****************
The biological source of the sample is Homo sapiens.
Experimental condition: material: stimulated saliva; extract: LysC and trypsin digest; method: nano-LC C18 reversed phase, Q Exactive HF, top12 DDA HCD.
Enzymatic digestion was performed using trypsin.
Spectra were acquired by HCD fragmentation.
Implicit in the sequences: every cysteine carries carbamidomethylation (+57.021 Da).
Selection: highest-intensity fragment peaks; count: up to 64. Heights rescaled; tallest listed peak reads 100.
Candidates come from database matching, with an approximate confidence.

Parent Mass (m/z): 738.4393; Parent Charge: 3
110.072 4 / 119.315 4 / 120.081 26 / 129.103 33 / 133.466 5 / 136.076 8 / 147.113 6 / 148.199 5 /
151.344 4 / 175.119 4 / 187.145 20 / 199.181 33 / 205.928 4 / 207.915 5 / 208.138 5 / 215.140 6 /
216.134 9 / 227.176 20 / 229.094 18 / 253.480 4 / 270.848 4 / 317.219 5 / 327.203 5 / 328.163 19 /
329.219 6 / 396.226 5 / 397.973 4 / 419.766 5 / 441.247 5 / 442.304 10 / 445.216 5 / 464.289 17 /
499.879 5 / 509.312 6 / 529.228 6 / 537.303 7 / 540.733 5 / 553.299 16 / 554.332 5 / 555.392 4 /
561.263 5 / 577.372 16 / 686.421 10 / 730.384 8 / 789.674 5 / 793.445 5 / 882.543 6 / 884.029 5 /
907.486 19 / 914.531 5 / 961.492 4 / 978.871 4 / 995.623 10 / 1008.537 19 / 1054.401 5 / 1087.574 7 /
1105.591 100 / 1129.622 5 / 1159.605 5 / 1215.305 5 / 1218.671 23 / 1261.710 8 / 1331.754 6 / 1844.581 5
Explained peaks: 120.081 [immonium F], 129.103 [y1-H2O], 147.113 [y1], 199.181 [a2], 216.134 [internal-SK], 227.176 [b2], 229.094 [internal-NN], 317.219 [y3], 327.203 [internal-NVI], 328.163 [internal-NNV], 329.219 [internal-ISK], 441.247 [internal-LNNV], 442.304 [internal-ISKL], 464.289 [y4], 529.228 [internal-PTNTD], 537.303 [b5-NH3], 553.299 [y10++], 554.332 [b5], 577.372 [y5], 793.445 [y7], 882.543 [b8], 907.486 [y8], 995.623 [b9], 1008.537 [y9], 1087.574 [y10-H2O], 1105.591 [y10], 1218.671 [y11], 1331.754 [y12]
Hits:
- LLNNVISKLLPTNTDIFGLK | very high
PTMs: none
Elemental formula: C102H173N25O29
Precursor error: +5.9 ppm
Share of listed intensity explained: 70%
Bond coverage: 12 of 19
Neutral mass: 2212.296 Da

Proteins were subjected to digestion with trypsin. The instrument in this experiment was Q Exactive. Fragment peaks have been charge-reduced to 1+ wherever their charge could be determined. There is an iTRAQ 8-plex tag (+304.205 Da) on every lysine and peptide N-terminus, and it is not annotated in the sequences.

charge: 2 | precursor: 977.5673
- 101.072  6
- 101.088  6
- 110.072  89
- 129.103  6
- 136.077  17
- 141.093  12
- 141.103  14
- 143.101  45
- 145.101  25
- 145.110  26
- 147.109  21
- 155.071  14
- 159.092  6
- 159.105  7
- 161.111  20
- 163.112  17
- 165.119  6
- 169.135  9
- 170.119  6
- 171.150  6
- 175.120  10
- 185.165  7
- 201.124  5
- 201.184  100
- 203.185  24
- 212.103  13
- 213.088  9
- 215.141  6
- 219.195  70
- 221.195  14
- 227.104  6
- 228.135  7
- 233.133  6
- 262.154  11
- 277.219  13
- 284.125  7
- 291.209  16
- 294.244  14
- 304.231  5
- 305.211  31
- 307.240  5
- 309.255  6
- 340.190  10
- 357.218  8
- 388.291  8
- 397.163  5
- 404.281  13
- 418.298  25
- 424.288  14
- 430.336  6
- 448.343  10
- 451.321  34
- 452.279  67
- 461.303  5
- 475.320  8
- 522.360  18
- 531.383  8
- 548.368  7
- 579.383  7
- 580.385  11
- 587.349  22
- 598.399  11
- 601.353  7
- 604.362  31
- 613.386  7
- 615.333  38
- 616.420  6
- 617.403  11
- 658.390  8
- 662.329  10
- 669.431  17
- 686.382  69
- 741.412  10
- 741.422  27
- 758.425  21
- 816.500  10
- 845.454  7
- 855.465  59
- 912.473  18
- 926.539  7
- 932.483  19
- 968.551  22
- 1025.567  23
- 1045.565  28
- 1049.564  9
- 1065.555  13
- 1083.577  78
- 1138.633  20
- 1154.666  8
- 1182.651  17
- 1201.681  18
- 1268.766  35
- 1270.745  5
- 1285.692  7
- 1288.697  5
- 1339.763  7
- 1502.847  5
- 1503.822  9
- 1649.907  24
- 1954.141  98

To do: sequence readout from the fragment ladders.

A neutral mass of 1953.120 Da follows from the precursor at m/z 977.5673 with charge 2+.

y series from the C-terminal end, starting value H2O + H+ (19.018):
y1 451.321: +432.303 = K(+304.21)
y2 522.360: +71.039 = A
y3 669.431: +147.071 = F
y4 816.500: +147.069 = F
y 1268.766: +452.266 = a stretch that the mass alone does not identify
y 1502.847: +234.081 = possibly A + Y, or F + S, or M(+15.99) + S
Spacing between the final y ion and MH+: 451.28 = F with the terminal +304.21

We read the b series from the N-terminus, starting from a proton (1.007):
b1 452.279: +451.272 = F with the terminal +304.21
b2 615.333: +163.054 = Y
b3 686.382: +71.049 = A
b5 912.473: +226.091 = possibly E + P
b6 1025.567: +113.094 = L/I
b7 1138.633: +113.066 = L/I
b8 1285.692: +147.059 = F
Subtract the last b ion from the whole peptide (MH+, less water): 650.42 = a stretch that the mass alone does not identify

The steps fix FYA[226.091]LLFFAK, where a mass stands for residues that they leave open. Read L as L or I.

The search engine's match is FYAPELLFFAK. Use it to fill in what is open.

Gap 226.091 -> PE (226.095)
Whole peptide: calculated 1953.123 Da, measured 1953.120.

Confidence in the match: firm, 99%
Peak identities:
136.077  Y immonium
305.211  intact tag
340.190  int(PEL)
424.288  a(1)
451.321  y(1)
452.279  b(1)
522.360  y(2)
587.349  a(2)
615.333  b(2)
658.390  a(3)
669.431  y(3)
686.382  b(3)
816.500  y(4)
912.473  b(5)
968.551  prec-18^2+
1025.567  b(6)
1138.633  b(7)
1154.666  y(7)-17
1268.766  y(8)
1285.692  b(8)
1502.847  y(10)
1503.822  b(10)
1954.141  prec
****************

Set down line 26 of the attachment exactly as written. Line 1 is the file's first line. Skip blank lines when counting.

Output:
Proteins were subjected to digestion with trypsin. The instrument in this experiment was Q Exactive. Fragment peaks have been charge-reduced to 1+ wherever their charge could be determined. There is an iTRAQ 8-plex tag (+304.205 Da) on every lysine and peptide N-terminus, and it is not annotated in the sequences.